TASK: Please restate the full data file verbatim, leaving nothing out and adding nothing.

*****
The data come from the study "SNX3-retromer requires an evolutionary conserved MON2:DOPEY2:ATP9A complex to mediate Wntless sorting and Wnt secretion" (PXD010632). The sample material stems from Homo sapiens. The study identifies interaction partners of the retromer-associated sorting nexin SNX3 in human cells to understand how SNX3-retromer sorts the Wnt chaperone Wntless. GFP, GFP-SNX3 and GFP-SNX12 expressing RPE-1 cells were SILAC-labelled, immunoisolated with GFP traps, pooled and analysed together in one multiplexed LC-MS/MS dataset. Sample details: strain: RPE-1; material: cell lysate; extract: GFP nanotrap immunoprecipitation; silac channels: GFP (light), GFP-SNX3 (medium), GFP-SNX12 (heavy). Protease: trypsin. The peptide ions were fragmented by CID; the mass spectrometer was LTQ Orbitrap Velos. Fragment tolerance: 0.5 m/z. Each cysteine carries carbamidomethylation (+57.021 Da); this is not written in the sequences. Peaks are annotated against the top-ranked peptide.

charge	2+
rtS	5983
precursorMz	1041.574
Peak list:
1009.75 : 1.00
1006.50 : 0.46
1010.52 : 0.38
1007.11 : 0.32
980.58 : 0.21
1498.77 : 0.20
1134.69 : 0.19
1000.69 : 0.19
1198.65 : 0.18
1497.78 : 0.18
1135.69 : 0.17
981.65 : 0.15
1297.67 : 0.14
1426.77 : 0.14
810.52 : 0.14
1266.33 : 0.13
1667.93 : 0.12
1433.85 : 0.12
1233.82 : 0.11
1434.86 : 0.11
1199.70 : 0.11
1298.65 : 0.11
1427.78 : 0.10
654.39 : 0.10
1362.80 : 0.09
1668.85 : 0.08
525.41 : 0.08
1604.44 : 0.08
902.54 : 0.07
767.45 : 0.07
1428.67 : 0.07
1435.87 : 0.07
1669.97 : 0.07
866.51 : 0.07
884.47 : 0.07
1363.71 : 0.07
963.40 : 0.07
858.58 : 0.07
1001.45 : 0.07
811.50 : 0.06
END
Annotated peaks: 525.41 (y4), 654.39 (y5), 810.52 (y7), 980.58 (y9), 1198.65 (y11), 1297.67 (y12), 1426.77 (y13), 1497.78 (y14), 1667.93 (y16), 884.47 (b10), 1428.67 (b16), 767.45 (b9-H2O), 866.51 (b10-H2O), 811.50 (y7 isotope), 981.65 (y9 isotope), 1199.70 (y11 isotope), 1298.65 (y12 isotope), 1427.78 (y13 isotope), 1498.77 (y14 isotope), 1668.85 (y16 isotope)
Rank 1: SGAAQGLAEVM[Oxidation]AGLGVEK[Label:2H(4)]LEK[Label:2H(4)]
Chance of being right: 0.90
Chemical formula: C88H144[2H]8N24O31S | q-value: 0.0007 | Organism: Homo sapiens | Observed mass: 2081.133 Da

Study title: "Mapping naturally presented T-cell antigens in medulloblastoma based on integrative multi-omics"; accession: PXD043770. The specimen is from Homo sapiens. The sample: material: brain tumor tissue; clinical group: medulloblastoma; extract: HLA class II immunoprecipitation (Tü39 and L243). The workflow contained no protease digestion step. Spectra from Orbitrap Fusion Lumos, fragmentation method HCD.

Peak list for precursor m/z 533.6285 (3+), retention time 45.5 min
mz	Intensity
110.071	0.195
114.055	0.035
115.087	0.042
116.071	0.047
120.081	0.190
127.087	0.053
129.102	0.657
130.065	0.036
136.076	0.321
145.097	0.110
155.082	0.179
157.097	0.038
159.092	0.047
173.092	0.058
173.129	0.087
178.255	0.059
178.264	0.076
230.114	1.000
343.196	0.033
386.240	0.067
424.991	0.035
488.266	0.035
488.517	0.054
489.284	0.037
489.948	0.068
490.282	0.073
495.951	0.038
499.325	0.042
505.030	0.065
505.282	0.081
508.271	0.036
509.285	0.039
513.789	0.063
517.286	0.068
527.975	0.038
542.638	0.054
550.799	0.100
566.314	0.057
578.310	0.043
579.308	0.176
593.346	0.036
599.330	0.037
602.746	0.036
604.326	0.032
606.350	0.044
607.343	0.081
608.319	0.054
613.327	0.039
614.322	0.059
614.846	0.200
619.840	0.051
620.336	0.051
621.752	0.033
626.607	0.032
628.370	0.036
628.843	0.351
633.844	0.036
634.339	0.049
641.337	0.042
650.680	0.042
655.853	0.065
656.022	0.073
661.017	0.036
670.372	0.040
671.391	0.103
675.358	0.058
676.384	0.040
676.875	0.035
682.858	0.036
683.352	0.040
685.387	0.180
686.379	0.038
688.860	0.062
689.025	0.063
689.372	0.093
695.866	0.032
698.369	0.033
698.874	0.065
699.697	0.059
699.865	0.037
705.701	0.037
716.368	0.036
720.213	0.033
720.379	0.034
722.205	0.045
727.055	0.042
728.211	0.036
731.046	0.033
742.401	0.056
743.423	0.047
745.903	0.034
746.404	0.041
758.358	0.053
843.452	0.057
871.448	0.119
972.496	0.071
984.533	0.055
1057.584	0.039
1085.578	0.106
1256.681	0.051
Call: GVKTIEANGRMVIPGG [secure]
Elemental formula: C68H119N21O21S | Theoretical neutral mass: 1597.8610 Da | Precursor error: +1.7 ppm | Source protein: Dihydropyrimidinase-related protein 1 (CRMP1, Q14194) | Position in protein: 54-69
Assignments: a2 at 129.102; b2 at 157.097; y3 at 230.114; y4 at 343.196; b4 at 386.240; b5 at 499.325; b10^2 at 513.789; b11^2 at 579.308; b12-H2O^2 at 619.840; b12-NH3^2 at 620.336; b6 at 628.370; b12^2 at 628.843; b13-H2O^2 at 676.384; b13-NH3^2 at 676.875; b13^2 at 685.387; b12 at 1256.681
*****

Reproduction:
The data come from the study "SNX3-retromer requires an evolutionary conserved MON2:DOPEY2:ATP9A complex to mediate Wntless sorting and Wnt secretion" (PXD010632). The sample material stems from Homo sapiens. The study identifies interaction partners of the retromer-associated sorting nexin SNX3 in human cells to understand how SNX3-retromer sorts the Wnt chaperone Wntless. GFP, GFP-SNX3 and GFP-SNX12 expressing RPE-1 cells were SILAC-labelled, immunoisolated with GFP traps, pooled and analysed together in one multiplexed LC-MS/MS dataset. Sample details: strain: RPE-1; material: cell lysate; extract: GFP nanotrap immunoprecipitation; silac channels: GFP (light), GFP-SNX3 (medium), GFP-SNX12 (heavy). Protease: trypsin. The peptide ions were fragmented by CID; the mass spectrometer was LTQ Orbitrap Velos. Fragment tolerance: 0.5 m/z. Each cysteine carries carbamidomethylation (+57.021 Da); this is not written in the sequences. Peaks are annotated against the top-ranked peptide.

charge	2+
rtS	5983
precursorMz	1041.574
Peak list:
1009.75 : 1.00
1006.50 : 0.46
1010.52 : 0.38
1007.11 : 0.32
980.58 : 0.21
1498.77 : 0.20
1134.69 : 0.19
1000.69 : 0.19
1198.65 : 0.18
1497.78 : 0.18
1135.69 : 0.17
981.65 : 0.15
1297.67 : 0.14
1426.77 : 0.14
810.52 : 0.14
1266.33 : 0.13
1667.93 : 0.12
1433.85 : 0.12
1233.82 : 0.11
1434.86 : 0.11
1199.70 : 0.11
1298.65 : 0.11
1427.78 : 0.10
654.39 : 0.10
1362.80 : 0.09
1668.85 : 0.08
525.41 : 0.08
1604.44 : 0.08
902.54 : 0.07
767.45 : 0.07
1428.67 : 0.07
1435.87 : 0.07
1669.97 : 0.07
866.51 : 0.07
884.47 : 0.07
1363.71 : 0.07
963.40 : 0.07
858.58 : 0.07
1001.45 : 0.07
811.50 : 0.06
END
Annotated peaks: 525.41 (y4), 654.39 (y5), 810.52 (y7), 980.58 (y9), 1198.65 (y11), 1297.67 (y12), 1426.77 (y13), 1497.78 (y14), 1667.93 (y16), 884.47 (b10), 1428.67 (b16), 767.45 (b9-H2O), 866.51 (b10-H2O), 811.50 (y7 isotope), 981.65 (y9 isotope), 1199.70 (y11 isotope), 1298.65 (y12 isotope), 1427.78 (y13 isotope), 1498.77 (y14 isotope), 1668.85 (y16 isotope)
Rank 1: SGAAQGLAEVM[Oxidation]AGLGVEK[Label:2H(4)]LEK[Label:2H(4)]
Chance of being right: 0.90
Chemical formula: C88H144[2H]8N24O31S | q-value: 0.0007 | Organism: Homo sapiens | Observed mass: 2081.133 Da

Study title: "Mapping naturally presented T-cell antigens in medulloblastoma based on integrative multi-omics"; accession: PXD043770. The specimen is from Homo sapiens. The sample: material: brain tumor tissue; clinical group: medulloblastoma; extract: HLA class II immunoprecipitation (Tü39 and L243). The workflow contained no protease digestion step. Spectra from Orbitrap Fusion Lumos, fragmentation method HCD.

Peak list for precursor m/z 533.6285 (3+), retention time 45.5 min
mz	Intensity
110.071	0.195
114.055	0.035
115.087	0.042
116.071	0.047
120.081	0.190
127.087	0.053
129.102	0.657
130.065	0.036
136.076	0.321
145.097	0.110
155.082	0.179
157.097	0.038
159.092	0.047
173.092	0.058
173.129	0.087
178.255	0.059
178.264	0.076
230.114	1.000
343.196	0.033
386.240	0.067
424.991	0.035
488.266	0.035
488.517	0.054
489.284	0.037
489.948	0.068
490.282	0.073
495.951	0.038
499.325	0.042
505.030	0.065
505.282	0.081
508.271	0.036
509.285	0.039
513.789	0.063
517.286	0.068
527.975	0.038
542.638	0.054
550.799	0.100
566.314	0.057
578.310	0.043
579.308	0.176
593.346	0.036
599.330	0.037
602.746	0.036
604.326	0.032
606.350	0.044
607.343	0.081
608.319	0.054
613.327	0.039
614.322	0.059
614.846	0.200
619.840	0.051
620.336	0.051
621.752	0.033
626.607	0.032
628.370	0.036
628.843	0.351
633.844	0.036
634.339	0.049
641.337	0.042
650.680	0.042
655.853	0.065
656.022	0.073
661.017	0.036
670.372	0.040
671.391	0.103
675.358	0.058
676.384	0.040
676.875	0.035
682.858	0.036
683.352	0.040
685.387	0.180
686.379	0.038
688.860	0.062
689.025	0.063
689.372	0.093
695.866	0.032
698.369	0.033
698.874	0.065
699.697	0.059
699.865	0.037
705.701	0.037
716.368	0.036
720.213	0.033
720.379	0.034
722.205	0.045
727.055	0.042
728.211	0.036
731.046	0.033
742.401	0.056
743.423	0.047
745.903	0.034
746.404	0.041
758.358	0.053
843.452	0.057
871.448	0.119
972.496	0.071
984.533	0.055
1057.584	0.039
1085.578	0.106
1256.681	0.051
Call: GVKTIEANGRMVIPGG [secure]
Elemental formula: C68H119N21O21S | Theoretical neutral mass: 1597.8610 Da | Precursor error: +1.7 ppm | Source protein: Dihydropyrimidinase-related protein 1 (CRMP1, Q14194) | Position in protein: 54-69
Assignments: a2 at 129.102; b2 at 157.097; y3 at 230.114; y4 at 343.196; b4 at 386.240; b5 at 499.325; b10^2 at 513.789; b11^2 at 579.308; b12-H2O^2 at 619.840; b12-NH3^2 at 620.336; b6 at 628.370; b12^2 at 628.843; b13-H2O^2 at 676.384; b13-NH3^2 at 676.875; b13^2 at 685.387; b12 at 1256.681